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A Breakout Attempt For The CRB

06/25/07 02:54:29 PM
by Arthur Hill

The CRB Index broke daily chart resistance but failed at weekly resistance, and the large trading range remains.

Security:   $CRB
Position:   Hold

On the daily chart (Figure 1), the CRB Index worked its way lower from mid-April until mid-June and then surged above resistance. The pattern over the last few months looks like a falling wedge and the index found support near the May lows. There were three bounces off support and the third led to a breakout on the daily chart (1,2,3). The index exceeded the upper trendline of the rising wedge and moved above its May high. This breakout looked bullish, but the index came crashing back through with a sharp decline over the last four days.

FIGURE 1: CRB INDEX, DAILY. The index worked its way lower from mid-April until mid-June and then surged above resistance.
Graphic provided by: Telechart 2007.
Turning to the weekly chart (Figure 2), we can get some long-term perspective and an idea of why the breakout on the daily chart failed. Even though the index moved above its April and May highs, there was also resistance around 322–323 from the November 2006 high. This resistance level with just a few points above the April–May highs needs to be taken into consideration. Last week's sharp pullback confirms resistance from the November high, and I would now mark a resistance zone at 317–323 (blue box).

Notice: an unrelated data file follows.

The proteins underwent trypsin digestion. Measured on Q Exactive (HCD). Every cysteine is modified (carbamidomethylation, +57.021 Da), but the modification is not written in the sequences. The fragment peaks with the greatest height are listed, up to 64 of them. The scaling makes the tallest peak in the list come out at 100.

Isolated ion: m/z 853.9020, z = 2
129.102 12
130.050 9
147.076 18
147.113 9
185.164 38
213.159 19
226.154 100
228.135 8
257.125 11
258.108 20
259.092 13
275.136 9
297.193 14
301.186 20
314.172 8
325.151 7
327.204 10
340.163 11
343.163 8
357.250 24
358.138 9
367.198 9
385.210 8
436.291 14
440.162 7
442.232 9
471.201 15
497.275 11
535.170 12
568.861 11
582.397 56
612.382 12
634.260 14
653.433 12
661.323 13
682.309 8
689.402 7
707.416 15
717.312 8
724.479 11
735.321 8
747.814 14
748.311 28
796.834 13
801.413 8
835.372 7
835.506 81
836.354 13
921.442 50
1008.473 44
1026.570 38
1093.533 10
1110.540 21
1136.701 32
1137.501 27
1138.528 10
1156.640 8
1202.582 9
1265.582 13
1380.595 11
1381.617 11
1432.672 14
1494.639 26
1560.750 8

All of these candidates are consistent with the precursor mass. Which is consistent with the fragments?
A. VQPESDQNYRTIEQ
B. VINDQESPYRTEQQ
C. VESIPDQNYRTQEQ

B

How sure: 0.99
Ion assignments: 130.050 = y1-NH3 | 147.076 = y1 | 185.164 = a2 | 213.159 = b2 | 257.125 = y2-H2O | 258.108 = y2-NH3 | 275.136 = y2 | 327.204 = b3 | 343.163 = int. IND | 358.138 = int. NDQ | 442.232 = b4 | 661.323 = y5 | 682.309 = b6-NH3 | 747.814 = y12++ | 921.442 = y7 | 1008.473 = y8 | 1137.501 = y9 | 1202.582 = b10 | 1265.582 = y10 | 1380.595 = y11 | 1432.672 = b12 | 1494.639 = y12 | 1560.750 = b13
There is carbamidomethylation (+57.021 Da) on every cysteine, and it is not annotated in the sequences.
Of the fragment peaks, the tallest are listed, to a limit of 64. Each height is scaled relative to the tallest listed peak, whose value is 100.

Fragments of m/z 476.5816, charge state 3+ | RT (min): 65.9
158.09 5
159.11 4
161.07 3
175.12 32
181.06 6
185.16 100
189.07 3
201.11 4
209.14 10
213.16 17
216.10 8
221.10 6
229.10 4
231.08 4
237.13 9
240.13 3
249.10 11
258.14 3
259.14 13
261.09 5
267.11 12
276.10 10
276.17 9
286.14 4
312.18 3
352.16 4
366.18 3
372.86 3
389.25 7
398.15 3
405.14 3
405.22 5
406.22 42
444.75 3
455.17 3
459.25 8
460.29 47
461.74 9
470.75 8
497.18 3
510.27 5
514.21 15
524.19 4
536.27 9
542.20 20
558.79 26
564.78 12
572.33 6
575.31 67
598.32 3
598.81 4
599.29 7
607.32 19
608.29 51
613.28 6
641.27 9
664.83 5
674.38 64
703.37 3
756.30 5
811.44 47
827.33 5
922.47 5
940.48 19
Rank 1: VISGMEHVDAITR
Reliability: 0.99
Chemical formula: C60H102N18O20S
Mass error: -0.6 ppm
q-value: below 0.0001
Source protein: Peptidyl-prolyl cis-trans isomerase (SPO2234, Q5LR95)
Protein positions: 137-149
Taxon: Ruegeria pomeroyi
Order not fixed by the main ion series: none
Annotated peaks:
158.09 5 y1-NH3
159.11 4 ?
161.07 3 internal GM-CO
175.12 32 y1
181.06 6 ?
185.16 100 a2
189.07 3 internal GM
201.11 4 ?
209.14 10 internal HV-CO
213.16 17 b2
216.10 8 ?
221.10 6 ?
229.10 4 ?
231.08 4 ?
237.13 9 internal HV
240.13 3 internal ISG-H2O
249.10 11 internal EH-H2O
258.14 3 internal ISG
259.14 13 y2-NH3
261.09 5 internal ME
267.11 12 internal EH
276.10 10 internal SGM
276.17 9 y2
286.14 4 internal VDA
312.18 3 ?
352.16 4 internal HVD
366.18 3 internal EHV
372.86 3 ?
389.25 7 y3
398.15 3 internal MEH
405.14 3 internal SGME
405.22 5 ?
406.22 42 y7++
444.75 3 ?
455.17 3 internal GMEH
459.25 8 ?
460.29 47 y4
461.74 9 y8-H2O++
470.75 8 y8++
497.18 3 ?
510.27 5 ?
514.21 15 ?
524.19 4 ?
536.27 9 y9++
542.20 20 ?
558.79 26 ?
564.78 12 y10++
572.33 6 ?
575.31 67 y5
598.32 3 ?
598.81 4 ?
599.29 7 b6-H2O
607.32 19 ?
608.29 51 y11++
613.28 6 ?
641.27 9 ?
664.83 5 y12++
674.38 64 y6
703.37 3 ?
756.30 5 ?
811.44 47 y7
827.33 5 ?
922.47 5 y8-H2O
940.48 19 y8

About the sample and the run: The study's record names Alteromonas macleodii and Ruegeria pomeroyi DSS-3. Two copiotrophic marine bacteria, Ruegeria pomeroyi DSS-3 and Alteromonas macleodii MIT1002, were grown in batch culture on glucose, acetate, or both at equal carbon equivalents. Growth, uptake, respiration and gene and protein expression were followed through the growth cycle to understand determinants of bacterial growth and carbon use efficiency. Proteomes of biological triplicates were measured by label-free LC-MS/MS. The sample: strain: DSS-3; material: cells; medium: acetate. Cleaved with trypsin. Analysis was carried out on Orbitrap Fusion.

FIGURE 2: CRB INDEX, WEEKLY. We can get some long-term perspective and an idea of why the breakout on the daily chart failed.
Graphic provided by: Telechart 2007.
Despite the failed breakout on the daily chart, the outlook for the CRB Index is not bearish just yet and the current trading range holds the key to the next signal. Back on Figure 1, the 50-day moved above the 200-day and this is long-term positive. On Figure 2, the index formed a large falling wedge, found support near the 200-week moving average in January, and broke wedge resistance earlier this year. The index then consolidated after this surge and a break above consolidation resistance would be long-term bullish. Of course, a failure at resistance and a break below consolidation support would be long-term bearish.

Arthur Hill

Arthur Hill is currently editor of, a website specializing in trading strategies, sector/industry specific breadth stats and overall technical analysis. He passed the Society of Technical Analysts (STA London) diploma exam with distinction is a Certified Financial Technician (CFTe). Prior to TD Trader, he was the Chief Technical Analyst for and the main contributor to the ChartSchool.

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